Woe to those who call evil good and good evil, who put darkness for light and light for darkness, who put bitter for sweet and sweet for bitter.
Woe to those who are wise in their own eyes and clever in their own sight.
Woe to those who are heroes at drinking wine and champions at mixing drinks, who acquit the guilty for a bribe, but deny justice to the innocent.
Therefore, as tongues of fire lick up straw and as dry grass sinks down in the flames, so their roots will decay and their flowers blow away like dust; for they have rejected the law of the LORD Almighty and spurned the word of the Holy One of Israel.
I realize that this was specifically written to a group of people who are now long dead and gone.  Yet I keep pondering if this isn't a good description of people in American today.  Americans, especially liberal Americans believe they are very smart, " wise in their own eyes and clever in their own sight".  Incrementalism is taught as a method of "social change".  The terms "change agent", "advocate" "change advocate" are lauded as worthy and honorable roles to play in civilization.  No one seems overly interested in defining what the "change" will look like or describing the desired outcome beyond the nebulous "better", "fairer", or "more inclusive".  Sin is drawn along with cords of deceit. 
Evil is called good and good evil.  Perversion is proclaimed as a "civil right".  Non-participants in perversion are required to praise it or face legal sanction. We are a conglomerate of people who over indulge and our system of justice frees evil doers while denying justice to the deserving.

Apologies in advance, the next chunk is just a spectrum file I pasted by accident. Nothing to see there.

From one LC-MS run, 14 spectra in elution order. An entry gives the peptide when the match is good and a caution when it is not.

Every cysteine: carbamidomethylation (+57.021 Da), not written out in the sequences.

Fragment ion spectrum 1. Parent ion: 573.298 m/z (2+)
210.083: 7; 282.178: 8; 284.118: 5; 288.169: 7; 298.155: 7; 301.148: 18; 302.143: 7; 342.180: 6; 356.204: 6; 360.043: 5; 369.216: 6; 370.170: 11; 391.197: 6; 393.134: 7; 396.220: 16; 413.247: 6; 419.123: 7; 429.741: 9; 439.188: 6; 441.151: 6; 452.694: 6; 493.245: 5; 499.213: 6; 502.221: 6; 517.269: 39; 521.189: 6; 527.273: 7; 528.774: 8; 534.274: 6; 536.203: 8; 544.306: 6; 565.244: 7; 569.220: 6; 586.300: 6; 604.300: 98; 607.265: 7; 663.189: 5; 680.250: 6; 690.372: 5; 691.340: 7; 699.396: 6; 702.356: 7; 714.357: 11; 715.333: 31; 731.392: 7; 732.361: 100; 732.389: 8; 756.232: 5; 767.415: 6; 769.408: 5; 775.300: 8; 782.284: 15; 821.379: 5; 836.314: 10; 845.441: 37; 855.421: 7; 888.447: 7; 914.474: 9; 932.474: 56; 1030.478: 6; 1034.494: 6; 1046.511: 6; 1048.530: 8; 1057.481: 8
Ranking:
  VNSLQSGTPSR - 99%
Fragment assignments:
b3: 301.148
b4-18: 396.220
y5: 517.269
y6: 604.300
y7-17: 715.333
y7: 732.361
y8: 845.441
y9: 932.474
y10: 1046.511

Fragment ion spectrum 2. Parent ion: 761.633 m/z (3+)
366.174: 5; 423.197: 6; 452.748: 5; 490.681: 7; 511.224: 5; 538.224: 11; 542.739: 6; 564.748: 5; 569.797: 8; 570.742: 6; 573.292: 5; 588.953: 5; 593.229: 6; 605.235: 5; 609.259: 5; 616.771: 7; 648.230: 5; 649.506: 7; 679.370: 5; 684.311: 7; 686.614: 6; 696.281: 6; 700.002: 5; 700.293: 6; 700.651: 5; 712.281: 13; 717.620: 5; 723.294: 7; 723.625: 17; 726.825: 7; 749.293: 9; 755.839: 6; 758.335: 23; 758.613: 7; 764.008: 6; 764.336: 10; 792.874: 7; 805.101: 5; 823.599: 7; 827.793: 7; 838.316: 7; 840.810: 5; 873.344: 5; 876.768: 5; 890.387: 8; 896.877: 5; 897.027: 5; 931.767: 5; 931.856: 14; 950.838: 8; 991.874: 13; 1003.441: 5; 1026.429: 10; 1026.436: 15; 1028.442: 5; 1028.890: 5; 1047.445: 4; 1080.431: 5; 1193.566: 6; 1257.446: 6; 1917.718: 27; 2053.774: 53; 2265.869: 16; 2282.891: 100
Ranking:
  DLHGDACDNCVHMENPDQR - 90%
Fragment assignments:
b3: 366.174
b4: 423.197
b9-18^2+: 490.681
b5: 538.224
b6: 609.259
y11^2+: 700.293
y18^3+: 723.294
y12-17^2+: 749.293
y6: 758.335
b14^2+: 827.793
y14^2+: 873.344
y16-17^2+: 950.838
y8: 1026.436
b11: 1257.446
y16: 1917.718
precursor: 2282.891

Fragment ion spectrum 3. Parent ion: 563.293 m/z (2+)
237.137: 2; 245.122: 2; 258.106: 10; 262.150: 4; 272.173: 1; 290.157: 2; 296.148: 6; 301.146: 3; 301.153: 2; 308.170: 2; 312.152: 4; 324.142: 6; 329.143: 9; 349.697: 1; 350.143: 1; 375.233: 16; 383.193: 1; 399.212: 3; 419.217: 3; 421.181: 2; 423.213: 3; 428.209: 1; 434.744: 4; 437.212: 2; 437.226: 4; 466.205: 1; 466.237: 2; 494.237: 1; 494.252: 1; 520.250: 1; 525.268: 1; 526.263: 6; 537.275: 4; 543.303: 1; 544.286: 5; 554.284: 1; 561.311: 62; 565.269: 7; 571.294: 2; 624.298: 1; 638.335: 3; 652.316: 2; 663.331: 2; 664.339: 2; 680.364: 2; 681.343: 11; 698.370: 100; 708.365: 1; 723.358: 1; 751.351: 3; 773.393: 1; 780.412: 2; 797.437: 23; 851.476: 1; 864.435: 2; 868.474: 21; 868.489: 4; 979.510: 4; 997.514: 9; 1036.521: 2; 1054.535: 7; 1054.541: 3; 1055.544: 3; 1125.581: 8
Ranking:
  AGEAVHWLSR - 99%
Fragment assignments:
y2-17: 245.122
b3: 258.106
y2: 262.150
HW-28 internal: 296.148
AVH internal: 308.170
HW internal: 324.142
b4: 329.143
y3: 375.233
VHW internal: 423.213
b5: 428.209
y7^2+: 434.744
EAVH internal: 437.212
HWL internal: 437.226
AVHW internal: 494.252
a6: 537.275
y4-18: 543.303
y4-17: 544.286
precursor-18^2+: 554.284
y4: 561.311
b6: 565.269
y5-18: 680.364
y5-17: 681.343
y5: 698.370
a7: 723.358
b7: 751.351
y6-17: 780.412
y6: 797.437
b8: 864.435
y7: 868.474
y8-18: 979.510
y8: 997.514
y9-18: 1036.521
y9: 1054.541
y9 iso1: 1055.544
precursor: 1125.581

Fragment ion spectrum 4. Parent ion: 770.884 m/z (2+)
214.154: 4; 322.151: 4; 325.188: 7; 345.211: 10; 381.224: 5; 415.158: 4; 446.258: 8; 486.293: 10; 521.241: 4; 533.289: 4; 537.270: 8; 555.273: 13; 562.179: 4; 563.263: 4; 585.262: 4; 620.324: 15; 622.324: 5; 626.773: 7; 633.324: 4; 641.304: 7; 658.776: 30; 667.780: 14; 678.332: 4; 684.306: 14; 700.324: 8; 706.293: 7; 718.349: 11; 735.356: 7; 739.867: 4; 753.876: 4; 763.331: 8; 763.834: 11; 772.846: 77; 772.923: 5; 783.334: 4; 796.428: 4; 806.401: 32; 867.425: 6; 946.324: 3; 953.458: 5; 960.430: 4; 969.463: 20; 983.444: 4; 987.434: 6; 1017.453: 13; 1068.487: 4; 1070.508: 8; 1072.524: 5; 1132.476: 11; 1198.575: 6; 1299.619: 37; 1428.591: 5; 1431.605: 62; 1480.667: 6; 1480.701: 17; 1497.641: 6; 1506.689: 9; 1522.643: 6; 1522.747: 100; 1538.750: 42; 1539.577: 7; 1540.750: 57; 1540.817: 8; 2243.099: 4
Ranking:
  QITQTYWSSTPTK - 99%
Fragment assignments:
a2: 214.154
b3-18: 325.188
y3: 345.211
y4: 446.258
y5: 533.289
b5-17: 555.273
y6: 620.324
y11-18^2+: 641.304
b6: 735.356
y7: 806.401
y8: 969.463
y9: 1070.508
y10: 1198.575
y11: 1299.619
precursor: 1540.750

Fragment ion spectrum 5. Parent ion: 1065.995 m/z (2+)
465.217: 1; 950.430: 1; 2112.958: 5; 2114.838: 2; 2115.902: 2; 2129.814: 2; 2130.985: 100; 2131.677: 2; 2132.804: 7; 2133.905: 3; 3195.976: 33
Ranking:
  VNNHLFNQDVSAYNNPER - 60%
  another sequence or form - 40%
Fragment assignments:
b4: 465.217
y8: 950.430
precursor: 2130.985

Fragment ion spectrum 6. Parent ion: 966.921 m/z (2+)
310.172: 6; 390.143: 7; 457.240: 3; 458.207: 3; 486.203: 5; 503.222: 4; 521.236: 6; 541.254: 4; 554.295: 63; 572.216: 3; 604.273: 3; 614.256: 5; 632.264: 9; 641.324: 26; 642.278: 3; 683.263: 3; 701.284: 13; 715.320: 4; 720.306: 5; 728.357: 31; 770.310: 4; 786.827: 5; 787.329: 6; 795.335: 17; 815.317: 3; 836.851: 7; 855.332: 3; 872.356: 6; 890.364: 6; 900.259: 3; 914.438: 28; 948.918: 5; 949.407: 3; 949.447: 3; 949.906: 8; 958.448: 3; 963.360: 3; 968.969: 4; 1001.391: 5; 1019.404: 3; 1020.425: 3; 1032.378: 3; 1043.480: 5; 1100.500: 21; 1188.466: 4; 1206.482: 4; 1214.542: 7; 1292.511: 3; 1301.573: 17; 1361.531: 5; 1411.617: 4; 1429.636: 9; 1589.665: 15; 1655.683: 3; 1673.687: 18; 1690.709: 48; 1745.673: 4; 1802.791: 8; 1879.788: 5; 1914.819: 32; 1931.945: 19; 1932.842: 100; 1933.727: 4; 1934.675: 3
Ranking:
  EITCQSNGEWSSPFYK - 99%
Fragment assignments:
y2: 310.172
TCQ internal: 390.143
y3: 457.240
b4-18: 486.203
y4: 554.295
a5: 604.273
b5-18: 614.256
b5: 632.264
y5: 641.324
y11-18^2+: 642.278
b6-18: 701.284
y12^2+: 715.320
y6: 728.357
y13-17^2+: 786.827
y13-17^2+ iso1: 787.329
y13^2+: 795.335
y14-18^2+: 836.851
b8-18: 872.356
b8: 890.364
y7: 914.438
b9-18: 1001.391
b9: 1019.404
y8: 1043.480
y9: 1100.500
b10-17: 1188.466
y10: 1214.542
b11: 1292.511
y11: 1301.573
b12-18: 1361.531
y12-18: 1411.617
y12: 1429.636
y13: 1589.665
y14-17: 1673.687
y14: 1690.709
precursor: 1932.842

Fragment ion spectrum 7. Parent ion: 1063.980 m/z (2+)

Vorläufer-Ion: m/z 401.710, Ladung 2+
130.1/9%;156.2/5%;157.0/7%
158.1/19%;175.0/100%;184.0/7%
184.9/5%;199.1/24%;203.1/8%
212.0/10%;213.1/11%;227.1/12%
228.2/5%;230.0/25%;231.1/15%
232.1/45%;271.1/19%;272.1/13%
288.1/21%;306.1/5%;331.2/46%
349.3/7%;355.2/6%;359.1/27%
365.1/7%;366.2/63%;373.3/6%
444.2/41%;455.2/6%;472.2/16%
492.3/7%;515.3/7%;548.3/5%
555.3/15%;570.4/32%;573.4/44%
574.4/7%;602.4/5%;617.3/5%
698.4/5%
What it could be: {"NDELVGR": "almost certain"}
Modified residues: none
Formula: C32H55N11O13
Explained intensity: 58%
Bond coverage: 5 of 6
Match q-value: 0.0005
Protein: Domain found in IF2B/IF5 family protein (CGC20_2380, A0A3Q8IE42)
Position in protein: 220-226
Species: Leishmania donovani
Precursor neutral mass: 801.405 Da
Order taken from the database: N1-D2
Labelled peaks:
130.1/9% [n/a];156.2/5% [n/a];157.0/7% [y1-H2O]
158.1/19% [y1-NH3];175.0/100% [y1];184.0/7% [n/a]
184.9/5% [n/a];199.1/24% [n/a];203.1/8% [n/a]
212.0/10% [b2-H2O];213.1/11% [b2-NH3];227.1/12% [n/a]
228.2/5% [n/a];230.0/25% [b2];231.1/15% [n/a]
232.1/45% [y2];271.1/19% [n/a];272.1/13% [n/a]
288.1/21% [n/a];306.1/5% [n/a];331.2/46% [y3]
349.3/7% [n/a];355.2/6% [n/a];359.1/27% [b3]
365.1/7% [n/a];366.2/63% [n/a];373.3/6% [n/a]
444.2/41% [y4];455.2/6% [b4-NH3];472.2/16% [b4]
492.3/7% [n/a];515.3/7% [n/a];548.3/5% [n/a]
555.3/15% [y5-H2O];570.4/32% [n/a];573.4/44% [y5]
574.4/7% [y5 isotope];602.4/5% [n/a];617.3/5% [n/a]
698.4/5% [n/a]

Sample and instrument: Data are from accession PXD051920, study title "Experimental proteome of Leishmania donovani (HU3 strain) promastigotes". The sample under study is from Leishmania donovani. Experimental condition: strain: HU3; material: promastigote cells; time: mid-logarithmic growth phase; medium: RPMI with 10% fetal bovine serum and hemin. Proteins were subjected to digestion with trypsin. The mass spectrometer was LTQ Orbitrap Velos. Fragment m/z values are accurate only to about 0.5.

The last 50 years of American civilization have been the most technologically advanced in recorded history.  They have also been some of the most economically prosperous times man has ever enjoyed.  Even in our economic depressions, we are wealthier than most of the human race throughout time.  The United States represents "the best" humankind has achieved.
This has lead us to believe that we really are especially cleaver. 
For the life of me
I can not remember
What made us think that we were wise and we'd never compromise
For the life of me
I can not believe we'd ever die
For these sins
We were merely freshmen
We tried to wash our hands of all of this
We'd never talk of our lacking relationships
And how we're guilt-stricken sobbin' with our heads on the floor
We fell through the ice when we tried not to slip we'd say
Can't be held responsible
She was touchin' her face
I won't be held responsible
She fell in love in the first place

We still haven't learned our lesson.  If we don't, and soon, our flowers will turn to dust and blow away.


Qualified Immunity

Aiyana Stanley-Jones would have turned eleven years old this year.  Would have.  The Detroit police department shot her in the head during an illegal no-knock raid of her home.  I'm filled with rage, indignation, and sorrow over what happened.  It's not hard to see why blacks don't like white cops.  A couple of facts I'd like to highlight about the situation.
  • The police only obtained a warrant for Aiyana's home after they shot her in the head.
  • The police were serving a warrant on a duplex.
  • The police had a warrant for the unit next door.